- Michael Collins of Zionsville, IN, is double majoring in chemistry and Chinese language and culture in the College of Arts & Sciences. He hopes to partner with local elementary and middle schools to develop a curriculum that focuses on positive education of gender roles and gender relations.
- Emily Cosgrove of Kansas City, MO, is majoring in women, gender, and sexuality studies and minoring in Arabic in the College of Arts & Sciences. She is interested in working with LGBTQ* youth on topics surrounding sexual education.
- Claudio Evaristo of Athens, GA, is double majoring in anthropology and biology in the College of Arts & Sciences. She plans to work with the organization Casa de Salud to better understand how issues of domestic violence and sexual assault are impacting the Latin@ community in St. Louis.
- Kielah Harbert of St. Louis, MO, is double majoring in African and African American studies and philosophy and minoring in education in the College of Arts & Sciences. She hopes to work with local youth, empowering them to actively participate in the transformation of their own neighborhoods.
- Ishak Hossain of Tulsa, OK, is double majoring in biology and anthropology: global health and the environment in the College of Arts & Sciences. He hopes to learn more about connecting individuals to medical care through prescription drug recycling programs.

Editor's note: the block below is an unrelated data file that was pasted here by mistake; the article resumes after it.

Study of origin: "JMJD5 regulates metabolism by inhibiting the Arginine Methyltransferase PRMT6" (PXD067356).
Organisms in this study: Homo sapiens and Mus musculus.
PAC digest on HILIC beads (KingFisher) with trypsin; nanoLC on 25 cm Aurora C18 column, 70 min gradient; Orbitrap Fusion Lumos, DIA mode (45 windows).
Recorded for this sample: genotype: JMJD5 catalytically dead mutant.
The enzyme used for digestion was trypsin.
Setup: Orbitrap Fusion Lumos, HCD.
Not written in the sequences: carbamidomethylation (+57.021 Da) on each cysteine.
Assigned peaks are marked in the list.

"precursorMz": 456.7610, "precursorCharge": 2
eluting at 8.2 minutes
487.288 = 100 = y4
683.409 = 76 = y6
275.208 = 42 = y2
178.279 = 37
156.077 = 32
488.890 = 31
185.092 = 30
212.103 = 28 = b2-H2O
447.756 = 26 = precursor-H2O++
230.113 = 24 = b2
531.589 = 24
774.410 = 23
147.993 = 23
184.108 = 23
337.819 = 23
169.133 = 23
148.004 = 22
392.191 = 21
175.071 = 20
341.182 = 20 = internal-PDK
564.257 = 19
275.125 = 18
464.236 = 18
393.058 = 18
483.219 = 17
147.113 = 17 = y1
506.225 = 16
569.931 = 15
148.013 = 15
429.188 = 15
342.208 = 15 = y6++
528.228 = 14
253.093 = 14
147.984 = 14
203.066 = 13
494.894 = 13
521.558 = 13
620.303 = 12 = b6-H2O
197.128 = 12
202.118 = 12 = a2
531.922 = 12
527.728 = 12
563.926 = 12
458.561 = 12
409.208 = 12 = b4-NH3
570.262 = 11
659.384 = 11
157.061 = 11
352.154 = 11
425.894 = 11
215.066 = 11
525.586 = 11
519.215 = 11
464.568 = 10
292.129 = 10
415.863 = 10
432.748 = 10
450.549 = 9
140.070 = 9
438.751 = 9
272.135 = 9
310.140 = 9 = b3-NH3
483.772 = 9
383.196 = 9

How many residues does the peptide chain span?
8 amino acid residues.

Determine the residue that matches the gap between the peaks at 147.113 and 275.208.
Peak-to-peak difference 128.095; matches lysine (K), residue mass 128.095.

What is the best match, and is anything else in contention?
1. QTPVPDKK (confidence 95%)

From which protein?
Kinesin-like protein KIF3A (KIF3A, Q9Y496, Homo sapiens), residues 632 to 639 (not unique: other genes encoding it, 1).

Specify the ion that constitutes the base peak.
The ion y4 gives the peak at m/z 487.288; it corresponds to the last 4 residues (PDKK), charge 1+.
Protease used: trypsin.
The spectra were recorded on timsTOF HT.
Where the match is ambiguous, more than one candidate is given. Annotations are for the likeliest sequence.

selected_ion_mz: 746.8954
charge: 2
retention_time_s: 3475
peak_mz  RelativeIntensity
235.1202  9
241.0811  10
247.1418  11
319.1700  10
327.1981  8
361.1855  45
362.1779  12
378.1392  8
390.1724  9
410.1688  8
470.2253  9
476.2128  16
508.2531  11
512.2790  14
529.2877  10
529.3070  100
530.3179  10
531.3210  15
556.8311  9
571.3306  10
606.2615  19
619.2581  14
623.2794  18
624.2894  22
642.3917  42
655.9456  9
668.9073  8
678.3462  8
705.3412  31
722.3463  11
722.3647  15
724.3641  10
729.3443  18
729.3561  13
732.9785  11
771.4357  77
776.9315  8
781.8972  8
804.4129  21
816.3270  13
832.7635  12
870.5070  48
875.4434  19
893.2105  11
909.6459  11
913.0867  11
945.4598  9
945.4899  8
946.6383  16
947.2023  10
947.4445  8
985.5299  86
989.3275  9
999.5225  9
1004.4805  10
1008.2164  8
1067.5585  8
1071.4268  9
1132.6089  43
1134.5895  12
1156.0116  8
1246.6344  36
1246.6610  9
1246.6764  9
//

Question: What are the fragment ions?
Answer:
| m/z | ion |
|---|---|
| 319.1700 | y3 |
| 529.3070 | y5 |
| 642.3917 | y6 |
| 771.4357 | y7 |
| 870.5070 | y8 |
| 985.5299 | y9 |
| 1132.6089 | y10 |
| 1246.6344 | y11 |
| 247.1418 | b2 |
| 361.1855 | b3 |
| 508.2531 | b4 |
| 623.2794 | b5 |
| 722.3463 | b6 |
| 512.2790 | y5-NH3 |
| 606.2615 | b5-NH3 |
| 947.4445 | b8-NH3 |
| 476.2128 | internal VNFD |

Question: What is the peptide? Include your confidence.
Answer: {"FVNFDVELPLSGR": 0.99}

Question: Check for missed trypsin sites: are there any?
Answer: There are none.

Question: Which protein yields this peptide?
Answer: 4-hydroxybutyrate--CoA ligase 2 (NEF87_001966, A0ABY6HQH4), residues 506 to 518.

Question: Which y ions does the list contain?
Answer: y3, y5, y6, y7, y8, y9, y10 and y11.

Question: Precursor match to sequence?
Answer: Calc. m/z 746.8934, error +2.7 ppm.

- Assiatou Jallow of Detroit, MI, is double majoring in entrepreneurship and marketing in the Olin Business School. She wants to explore urban economic development and to provide business knowledge to small businesses.
- Wesley Jenkins of Nashville, TN, is double majoring in political science and American culture studies in the College of Arts & Sciences. He hopes to document the police’s use of Crisis Intervention Training to encourage widespread adoption of the training.
- Anna Noronha of Lake Forest, IL, is majoring in biomedical engineering in the School of Engineering & Applied Science and minoring in Spanish. She hopes to examine the barriers limiting access to medical services for immigrant communities in the United States.
- Karthik Rohatgi of Reno, NV, is majoring in mathematics and a member of the Honors Program of Statistics in the College of Arts & Sciences. He plans to focus on issues relevant to food deserts, particularly nutrition education and access to farmers’ markets.
- Nathan Stanfield of Milton, MA, is majoring in architecture in the College of Arts & Sciences. He intends to explore turning vacant lots into self-sustaining community gardens.
- Madeline Stewart of Boston, MA, is majoring in chemistry and minoring in anthropology in the College of Arts & Sciences. She is interested in exploring end of life medical care.
- Sarah Vaughen of Urbana, IL, is majoring in cognitive neuroscience in the College of Arts & Sciences. She is hoping to partner with Spring Initiative in Clarksdale, Mississippi, an established afterschool program that provides summer activities to address unhealthy eating habits among the students.
- Cole Warner of St. Louis, MO, is majoring in American culture studies and minoring in biology and philosophy in the College of Arts & Sciences. He plans on working with the Zen Hospice Project to gain clinical and volunteer experience.